Years after being declared extinct, otters return to Flanders


While habitat is still limited, the Scheldt Valley could become Otterland with further efforts to clean the river

‘Umbrella species’

First it was wolves, now it is otters. Considered extinct in Flanders in the 1980s because their natural habitat had largely disappeared, the animals have slowly been returning to the region thanks to environmental regeneration programmes.

But more needs to be done for their future to be secure. A core of at least 10 animals is required for a stable population of otters, which in turn means around 100 square-kilometres of appropriate habitat for them to call home.

According to a new study carried out by the Research Institute for Nature and Forest (Inbo) and Antwerp University for WWF, the Scheldt valley already has 40 square-kilometres of excellent otter habitat, with potential for a further 20 if the necessary efforts are made.

Getting up to the 100 km figure will require further nature restoration projects to increase natural cover for the otters and to build up the fish population. Meanwhile, water quality will have to improve, so that the fish are healthy enough for the otters to eat. According to the study, mercury and PCB levels in fish are still very high and hinder the recovery of the otter population.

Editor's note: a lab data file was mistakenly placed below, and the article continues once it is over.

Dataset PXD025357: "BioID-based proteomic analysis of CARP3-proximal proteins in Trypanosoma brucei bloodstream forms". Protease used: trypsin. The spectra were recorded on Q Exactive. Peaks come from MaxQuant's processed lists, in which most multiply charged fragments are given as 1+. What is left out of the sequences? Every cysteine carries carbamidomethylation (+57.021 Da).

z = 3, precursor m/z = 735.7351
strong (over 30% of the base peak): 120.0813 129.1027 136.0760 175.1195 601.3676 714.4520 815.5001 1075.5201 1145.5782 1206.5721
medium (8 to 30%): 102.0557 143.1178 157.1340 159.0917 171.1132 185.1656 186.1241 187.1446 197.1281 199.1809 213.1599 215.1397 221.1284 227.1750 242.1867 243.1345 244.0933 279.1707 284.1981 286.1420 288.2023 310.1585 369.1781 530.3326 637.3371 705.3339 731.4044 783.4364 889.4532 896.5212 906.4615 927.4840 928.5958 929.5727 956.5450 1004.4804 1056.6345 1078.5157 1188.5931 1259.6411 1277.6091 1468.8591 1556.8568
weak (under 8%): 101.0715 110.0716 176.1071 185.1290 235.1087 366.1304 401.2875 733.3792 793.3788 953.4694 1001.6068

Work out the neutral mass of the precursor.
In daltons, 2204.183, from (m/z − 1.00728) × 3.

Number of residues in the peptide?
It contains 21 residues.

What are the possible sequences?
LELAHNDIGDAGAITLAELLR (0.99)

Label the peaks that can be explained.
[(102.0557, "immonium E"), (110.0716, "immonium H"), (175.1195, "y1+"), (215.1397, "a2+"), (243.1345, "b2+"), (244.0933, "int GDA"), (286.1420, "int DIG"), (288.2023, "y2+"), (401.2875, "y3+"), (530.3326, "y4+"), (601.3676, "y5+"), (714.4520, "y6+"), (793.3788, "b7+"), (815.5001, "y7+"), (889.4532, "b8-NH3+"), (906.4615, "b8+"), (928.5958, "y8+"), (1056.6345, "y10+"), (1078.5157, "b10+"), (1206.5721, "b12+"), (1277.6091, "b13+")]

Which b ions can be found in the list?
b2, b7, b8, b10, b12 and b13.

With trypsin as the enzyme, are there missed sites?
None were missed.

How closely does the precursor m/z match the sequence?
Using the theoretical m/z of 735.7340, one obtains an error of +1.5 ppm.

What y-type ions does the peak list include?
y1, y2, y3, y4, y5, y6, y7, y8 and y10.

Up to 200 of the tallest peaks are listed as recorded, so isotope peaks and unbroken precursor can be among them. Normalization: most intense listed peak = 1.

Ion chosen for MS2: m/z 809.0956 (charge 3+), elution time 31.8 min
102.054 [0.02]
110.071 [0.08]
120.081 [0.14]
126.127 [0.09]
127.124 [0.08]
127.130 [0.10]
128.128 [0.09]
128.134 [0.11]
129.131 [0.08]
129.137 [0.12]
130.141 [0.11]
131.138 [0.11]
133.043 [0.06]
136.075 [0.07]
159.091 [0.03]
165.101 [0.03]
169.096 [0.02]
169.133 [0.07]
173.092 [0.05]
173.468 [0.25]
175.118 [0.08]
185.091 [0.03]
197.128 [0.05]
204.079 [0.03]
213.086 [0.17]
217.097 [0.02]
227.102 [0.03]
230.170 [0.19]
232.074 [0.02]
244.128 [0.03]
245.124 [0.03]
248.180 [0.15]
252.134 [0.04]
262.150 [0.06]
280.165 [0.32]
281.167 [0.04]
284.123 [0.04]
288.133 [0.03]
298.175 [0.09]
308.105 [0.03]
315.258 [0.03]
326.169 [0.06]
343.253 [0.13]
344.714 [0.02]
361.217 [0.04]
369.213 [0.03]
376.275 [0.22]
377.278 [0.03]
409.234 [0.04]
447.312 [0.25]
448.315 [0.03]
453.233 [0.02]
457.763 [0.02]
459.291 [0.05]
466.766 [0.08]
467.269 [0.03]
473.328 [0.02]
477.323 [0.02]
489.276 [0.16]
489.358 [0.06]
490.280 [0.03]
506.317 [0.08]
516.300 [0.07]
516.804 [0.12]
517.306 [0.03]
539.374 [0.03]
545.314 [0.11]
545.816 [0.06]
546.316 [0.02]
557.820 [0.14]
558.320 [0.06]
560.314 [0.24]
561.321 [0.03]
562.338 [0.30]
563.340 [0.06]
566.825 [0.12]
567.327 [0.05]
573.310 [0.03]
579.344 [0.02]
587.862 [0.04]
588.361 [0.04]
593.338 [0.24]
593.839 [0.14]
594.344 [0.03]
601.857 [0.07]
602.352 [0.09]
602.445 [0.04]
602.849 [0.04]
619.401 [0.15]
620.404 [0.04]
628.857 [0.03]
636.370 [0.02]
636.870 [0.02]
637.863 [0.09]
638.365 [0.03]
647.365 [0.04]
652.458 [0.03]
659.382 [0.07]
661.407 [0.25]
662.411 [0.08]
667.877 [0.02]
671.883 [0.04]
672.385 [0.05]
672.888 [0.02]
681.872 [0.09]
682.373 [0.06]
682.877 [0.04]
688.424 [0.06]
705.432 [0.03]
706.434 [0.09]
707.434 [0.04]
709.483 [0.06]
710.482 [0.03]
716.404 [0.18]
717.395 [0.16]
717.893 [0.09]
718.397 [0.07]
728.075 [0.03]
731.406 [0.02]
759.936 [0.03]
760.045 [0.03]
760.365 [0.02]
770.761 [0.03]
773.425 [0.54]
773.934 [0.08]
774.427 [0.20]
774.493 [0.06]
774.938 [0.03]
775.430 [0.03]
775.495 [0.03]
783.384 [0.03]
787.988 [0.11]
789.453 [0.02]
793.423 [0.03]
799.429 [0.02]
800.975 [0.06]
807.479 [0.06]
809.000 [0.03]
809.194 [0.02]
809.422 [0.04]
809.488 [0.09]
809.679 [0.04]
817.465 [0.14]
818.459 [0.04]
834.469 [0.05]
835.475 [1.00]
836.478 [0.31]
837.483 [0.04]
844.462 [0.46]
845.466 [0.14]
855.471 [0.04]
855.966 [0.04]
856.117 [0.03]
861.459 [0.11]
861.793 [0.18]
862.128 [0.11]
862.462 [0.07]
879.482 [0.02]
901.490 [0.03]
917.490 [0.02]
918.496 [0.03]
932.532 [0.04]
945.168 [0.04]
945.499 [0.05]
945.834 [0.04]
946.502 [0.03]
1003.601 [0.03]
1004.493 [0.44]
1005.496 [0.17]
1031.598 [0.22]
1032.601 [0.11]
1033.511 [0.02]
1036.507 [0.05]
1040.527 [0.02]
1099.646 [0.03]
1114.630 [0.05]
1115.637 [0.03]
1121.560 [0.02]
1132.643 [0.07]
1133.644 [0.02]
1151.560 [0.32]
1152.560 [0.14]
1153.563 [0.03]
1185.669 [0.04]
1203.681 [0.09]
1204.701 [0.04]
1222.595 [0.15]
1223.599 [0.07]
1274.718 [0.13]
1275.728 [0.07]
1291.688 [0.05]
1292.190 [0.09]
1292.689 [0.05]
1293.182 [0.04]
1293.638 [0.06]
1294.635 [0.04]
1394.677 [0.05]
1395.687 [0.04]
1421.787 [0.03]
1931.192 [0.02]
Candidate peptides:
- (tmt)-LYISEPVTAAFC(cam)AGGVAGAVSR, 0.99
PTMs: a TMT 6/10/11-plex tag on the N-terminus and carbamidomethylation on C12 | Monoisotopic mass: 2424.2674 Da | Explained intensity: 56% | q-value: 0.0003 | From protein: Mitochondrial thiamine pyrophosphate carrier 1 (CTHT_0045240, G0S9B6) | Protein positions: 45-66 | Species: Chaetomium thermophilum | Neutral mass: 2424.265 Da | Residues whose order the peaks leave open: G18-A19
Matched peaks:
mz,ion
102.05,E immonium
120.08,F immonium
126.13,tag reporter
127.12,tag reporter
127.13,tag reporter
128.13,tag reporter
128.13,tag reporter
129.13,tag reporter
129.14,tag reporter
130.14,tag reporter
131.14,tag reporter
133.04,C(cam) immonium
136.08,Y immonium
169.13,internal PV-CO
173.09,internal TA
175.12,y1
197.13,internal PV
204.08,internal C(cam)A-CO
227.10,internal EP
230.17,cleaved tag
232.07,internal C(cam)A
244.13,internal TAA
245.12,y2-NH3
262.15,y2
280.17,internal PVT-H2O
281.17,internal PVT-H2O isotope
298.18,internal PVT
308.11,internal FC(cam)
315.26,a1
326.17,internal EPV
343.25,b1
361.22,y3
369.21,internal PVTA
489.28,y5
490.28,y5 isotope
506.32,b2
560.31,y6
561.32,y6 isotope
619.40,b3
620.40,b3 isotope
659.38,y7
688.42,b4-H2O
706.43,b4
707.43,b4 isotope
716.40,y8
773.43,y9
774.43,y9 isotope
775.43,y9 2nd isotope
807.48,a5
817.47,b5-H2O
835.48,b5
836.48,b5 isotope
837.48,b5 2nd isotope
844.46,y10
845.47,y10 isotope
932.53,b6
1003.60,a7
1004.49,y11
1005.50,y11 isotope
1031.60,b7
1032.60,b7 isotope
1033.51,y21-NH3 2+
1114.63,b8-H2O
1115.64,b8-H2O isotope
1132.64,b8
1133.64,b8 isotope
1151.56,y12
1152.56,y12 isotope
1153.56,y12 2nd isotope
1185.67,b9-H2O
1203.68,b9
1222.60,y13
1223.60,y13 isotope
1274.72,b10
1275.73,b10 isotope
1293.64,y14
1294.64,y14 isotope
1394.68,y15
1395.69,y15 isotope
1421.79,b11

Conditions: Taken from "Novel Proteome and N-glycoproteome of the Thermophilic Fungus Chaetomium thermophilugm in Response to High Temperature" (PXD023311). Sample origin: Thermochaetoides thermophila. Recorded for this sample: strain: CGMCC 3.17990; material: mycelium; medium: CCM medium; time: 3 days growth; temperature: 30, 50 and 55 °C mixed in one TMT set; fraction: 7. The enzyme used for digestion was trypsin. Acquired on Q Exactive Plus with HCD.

The recovery of the otter population in Flanders still has a long way to go, but there is a real chance of success

- Koen Van den Berge

Another challenge is to help otters negotiate roads and other barriers that fragment their habitat. Otter corridors have already been built in Terhagen and Willebroek, with similar projects planned for the Kruibeke Polders.

“Together with partners such as local authorities, road and waterway managers, nature associations, private owners and companies, we want to create Otterland, a valley habitat for the otter,” said Lieven Nachtergale of the Flemish Agency for Nature and Woods.

All of this effort is not just for the sake of a few cute critters. Otters are considered an “umbrella species”, because what is good for them is good for a wide range of plants and animals.

Otterland is also likely to produce cleaner water for humans, and a beautiful landscape to visit. “Working on the recovery of the otter population in Flanders is a gratifying challenge and a test for our future integrated nature policy,” said Koen Van den Berge of Inbo. “There is still a long way to go, but there is a real chance of success.”

Photo: AYImages/GETTY